Warm ups and cool downs are a necessity for health longevity.

The 50s are now upon us and according to the British Journal of Sports Science, raising your heart rate improves your mental health – thinking and memory.
In order to raise your heart rate the simplest way to do this and least detrimental to a 50 year old body is to do higher repetitions of exercise but at lighter weights, less intensity so that your heart rate will go up, but it won’t or shouldn’t spike.

If your joints hurt, this doesn’t mean stop moving. You need to start back into exercise gradually, working on your mobility before you start loading. You also need to work on your mindset that you really want to keep moving and that you have a goal of some kind, that is relevant to your lifestyle and will challenge you. The exercise you do now should enhance your life. Squats are a must – you have to be able to get in and out of chairs easily. Walking up steps, etc, is a necessary movement therefore exercise should incorporate the ability to lift the leg and step up. Lifting heavy bags from the floor is part of life, so consider lifting dumbbells off from the floor or from a chair if you cannot go as low. Being able to reach your arms overhead is another necessary move for wellbeing and being able to look after yourself so make sure you have some overhead work going on and also work to strengthen wrists and shoulders.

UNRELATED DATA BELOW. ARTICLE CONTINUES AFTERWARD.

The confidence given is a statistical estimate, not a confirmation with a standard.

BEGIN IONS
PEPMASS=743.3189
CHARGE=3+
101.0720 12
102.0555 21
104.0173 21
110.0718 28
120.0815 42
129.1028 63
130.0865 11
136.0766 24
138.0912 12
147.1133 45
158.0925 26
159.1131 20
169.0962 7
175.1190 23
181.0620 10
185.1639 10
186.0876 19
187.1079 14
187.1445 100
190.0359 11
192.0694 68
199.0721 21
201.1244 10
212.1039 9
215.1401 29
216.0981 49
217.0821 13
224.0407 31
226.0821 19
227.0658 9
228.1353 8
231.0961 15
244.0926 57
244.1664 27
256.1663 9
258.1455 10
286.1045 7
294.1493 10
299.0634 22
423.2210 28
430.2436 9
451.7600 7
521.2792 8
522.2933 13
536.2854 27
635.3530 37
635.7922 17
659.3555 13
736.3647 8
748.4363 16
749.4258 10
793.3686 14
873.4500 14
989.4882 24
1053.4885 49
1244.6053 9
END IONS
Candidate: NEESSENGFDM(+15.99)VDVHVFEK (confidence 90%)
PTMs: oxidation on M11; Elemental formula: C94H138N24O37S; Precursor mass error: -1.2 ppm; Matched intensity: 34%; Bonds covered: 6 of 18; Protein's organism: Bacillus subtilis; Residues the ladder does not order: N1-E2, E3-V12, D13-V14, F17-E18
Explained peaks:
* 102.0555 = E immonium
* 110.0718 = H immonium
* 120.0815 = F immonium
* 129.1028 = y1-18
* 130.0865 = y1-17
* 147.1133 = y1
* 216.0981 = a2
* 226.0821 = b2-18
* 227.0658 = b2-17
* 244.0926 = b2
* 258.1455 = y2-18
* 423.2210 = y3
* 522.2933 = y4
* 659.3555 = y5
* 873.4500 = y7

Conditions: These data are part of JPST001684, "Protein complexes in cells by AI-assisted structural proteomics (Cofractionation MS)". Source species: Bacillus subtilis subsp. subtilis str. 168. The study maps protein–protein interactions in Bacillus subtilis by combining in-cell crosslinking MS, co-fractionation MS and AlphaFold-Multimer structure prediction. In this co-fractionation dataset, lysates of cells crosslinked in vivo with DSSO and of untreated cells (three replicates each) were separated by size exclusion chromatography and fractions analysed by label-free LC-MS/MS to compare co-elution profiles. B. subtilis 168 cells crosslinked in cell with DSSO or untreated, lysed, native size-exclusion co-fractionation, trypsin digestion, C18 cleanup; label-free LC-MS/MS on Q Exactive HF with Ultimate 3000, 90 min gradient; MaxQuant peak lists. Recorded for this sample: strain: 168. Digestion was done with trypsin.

The time for jumping down is over really in your 50s (unless you are an athlete that has always been able to do this). You can jump up but I would definitely step down now and in most instances I keep away from too much plyometric activities. Small jumps are fine, you’re body does need loading but don’t get pulled along into a metafit class and find yourself trying to do tuck jumps as I think the knees will get a bit growly at this stage in your fitness life.

Exercise is invaluable for health and wellbeing but how you exercise – what you do, how long you do it for, your recovery, what you eat, sleep, etc is all vitally important to. Don’t guess what you need to do, get advice from the professionals if you are unsure.

Every decade should be fun, exciting and keep you strong, heading towards the goals you want to achieve with the biggest goal being able to move easily and well. You shouldn’t be getting out of breath easily just from walking up a few stairs or down the street fast. This is not an absolute consequence of getting older, it is the consequence of not looking after yourself and not ageing well.